Local health workers have been visiting the São Tomé de Paripe community in the northeast portion of All Saints Bay in Salvador, Bahia over many years. They have witnessed the health concerns in the community of 270 inhabitants as well as the formation of a community hub around a child-care centre created and run by the local community.
A collaborative project was developed with Peter Stutchbury Architecture Foundation bringing students from the University of Newcastle and Australian architects to create additions and alterations to the child- care centre to improve health and wellbeing.
A need for clean, free water was identified as the major focus for the first project. The outcome of the 6 day visit was an outdoor classroom with a roof collection system. The 25m2 of additional space provided by the classroom will legitimise the centre allowing the children to progress into further education systems. The large fly roof captures clean water which is stored in concrete drainage pipes turned upright and sealed, acting as water tanks. The system also serves as a prototype for other communities in the area.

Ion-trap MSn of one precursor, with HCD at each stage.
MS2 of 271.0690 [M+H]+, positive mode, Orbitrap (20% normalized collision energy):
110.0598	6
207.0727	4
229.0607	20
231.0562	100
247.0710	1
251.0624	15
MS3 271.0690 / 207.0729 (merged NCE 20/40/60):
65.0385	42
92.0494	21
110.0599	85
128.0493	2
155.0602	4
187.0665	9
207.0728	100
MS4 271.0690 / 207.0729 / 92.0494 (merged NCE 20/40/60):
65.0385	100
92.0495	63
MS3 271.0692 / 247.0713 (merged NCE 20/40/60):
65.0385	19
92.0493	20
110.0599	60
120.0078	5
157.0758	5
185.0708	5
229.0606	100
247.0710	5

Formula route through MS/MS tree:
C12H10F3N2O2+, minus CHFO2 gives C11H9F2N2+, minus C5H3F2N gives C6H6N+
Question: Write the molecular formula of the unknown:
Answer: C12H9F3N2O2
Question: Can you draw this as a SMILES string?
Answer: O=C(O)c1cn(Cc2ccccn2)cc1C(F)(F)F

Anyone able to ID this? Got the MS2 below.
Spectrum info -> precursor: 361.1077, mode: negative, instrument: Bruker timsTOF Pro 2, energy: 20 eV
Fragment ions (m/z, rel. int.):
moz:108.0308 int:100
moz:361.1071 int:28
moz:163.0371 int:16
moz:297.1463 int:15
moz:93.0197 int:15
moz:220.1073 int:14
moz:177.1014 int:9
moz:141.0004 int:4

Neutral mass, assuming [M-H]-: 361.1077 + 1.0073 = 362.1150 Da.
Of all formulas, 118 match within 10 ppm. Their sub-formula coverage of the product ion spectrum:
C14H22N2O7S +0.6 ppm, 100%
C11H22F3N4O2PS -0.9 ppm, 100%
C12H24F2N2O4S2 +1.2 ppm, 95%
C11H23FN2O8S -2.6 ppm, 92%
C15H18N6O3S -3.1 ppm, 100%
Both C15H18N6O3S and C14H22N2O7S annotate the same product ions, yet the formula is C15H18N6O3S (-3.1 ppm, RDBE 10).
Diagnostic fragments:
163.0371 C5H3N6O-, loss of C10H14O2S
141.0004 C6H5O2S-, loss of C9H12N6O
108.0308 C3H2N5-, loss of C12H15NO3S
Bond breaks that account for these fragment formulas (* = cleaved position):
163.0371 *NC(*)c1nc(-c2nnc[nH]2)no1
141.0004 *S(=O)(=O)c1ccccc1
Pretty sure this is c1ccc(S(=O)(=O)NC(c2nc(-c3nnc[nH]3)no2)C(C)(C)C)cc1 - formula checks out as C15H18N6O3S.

To promote a sense of ownership local children were involved in the creation of a mural using broken tiles. After the departure of the Australian team the ‘Watershed’ was painted and tiled by the community.
Tutors / Coordination: Fernanda Cabral, Peter Stutchbury.
Local Community Health Liaison : Flávia Cabral.
Local Community: Dona Meire; Carlos; Marquinhos; Leticia; Fabiana.
Students: Rebecca Whan; William Linehan; Joseph Belford.
Research Question: Structures to support children’s health and wellbeing.